BRUSSELS, DEC. 1 -- The Kuwaiti government has approved a U.S. request to station a floating base in Kuwait's territorial waters in the northern Persian Gulf, Pentagon officials said here today.

The decision to base U.S. military operations on a barge inside Kuwaiti waters comes amid concerns by some Pentagon officials, including Defense Secretary Frank C. Carlucci, that it could be vulnerable to Iranian attacks.

Other officials also have raised concerns that locating the barge in Kuwaiti waters could force the United States to provide defense for Kuwait in future attacks.

The brief written statement about the barge was the Pentagon's first official acknowledgement that the U.S. military is using fortified barges as bases in the gulf.

The U.S. military command in the gulf has made highly effective use of two barges at other locations in the waterway as floating fortresses aimed at countering Iranian mine threats and speedboat attacks against U.S.-protected ships.

Iran has launched three Silkworm missile attacks against ships and facilities in the Kuwaiti harbor in recent months. In each instance, the U.S. government said it was not obliged to provide protection for Kuwait inside its territorial waters.

The Kuwaiti-owned barge would be the third such mobile base the United States has positioned in the gulf to support its escorts of American-flagged Kuwaiti tankers.

The other two barges are kept in international waters.The Navy has equipped the barges with attack helicopters, fast patrol boats, Army and Navy commando teams, and intelligence gathering units.

U.S. military officials are "working out the details" of the new barge base, according to the Pentagon statement released here where Carlucci is attending a meeting of North Atlantic Treaty Organization (NATO) defense ministers.

The agreement with the Kuwaiti government comes after vocal criticism from some congressional and military officials early in the reflagging operation that Kuwait was not providing enough support for the escorting missions.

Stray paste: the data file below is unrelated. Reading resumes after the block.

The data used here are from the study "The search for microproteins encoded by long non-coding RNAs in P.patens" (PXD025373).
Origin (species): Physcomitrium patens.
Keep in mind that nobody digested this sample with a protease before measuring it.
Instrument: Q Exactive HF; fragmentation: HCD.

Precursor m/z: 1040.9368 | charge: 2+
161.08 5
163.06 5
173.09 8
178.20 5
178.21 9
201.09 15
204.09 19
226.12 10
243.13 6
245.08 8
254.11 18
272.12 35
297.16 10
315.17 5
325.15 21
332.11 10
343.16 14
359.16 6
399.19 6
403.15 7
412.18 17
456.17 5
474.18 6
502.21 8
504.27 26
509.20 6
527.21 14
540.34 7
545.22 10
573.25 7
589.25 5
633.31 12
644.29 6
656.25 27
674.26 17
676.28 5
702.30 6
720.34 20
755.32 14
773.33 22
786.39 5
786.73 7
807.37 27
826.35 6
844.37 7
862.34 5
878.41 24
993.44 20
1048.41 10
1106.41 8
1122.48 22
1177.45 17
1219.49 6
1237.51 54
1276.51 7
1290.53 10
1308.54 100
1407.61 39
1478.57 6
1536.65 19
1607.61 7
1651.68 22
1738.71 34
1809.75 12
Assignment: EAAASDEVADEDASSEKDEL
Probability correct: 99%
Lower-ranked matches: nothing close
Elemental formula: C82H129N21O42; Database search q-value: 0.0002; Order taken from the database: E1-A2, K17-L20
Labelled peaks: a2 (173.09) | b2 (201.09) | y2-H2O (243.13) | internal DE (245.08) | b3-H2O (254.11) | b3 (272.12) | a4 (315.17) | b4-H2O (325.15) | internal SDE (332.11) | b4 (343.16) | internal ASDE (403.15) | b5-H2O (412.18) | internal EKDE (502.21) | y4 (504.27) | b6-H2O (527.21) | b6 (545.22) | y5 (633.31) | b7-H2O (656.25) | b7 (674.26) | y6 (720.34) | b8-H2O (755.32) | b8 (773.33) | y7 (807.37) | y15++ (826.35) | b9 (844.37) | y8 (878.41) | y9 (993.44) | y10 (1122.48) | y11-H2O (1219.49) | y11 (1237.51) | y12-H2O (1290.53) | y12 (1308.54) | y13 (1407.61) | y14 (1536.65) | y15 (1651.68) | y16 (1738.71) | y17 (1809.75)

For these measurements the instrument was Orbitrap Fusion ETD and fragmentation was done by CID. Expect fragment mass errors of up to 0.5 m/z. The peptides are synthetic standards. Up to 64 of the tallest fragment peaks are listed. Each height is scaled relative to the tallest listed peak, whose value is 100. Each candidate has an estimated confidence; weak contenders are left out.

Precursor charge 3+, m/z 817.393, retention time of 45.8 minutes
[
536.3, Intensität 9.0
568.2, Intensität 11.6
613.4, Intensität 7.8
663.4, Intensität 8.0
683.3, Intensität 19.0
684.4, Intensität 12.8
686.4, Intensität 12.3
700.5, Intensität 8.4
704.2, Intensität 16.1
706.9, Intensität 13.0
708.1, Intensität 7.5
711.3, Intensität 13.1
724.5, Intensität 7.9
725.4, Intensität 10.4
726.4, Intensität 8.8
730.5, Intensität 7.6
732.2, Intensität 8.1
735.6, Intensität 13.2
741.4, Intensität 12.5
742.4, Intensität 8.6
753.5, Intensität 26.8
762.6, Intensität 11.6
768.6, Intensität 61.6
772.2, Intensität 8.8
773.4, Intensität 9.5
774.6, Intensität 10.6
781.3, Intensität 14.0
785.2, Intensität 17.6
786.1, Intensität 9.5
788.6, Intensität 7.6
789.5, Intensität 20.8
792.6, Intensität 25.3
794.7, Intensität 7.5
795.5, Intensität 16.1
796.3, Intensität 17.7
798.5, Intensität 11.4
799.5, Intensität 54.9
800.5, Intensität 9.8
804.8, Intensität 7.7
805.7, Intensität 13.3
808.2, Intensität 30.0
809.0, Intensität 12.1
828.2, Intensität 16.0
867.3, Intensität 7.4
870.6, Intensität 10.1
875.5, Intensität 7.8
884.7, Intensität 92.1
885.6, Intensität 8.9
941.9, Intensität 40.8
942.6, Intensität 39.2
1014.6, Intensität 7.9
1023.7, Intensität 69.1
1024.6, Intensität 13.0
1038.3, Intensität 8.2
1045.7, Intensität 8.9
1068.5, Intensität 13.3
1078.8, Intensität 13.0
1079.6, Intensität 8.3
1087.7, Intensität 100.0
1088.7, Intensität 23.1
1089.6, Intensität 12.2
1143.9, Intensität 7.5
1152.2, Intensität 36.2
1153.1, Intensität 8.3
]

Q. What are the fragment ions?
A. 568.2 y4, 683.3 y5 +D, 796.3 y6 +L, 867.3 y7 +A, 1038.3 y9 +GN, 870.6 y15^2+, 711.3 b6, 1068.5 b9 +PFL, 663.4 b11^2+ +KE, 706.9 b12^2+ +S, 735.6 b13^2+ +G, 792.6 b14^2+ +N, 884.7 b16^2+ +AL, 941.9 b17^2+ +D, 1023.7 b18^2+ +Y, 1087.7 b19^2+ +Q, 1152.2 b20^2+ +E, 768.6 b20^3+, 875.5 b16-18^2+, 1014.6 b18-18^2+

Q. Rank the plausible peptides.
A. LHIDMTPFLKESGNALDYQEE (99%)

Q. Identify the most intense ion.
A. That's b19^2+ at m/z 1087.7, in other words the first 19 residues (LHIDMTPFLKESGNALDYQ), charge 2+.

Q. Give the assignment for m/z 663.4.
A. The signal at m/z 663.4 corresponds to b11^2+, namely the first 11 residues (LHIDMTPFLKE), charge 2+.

The United States has increased dramatically its military presence in the Persian Gulf with minesweeping vessels, special operations forces and additional warships and aircraft since it began escorting the reflagged tankers in July.

U.S. defense officials have said in recent weeks that Kuwait, Saudi Arabia and other Persian Gulf nations fearful of retaliation from the Iranians have quietly provided some basing support for U.S. military operations.

Today's statement came in response to a Washington Post story Sunday which reported that the United States had rejected Kuwait's offer to position a barge inside its waters.

When asked about the report Sunday night, Carlucci told reporters traveling with him, "That's the first I've heard about it. . . . It must have been made at a lower command level." Carlucci, who was sworn in as defense secretary barely a week ago, added, "I'm not sure we need one up there {in Kuwaiti waters}. It's vulnerable . . . ."

A western official in the region said that Kuwait approved the barge operation in Kuwaiti waters in principle about six weeks ago. He said that there undoubtedly was some confusion because Kuwaiti officials had not received a U.S. response during that period and assumed the offer had been rejected, Washington Post correspondent Patrick E. Tyler reported.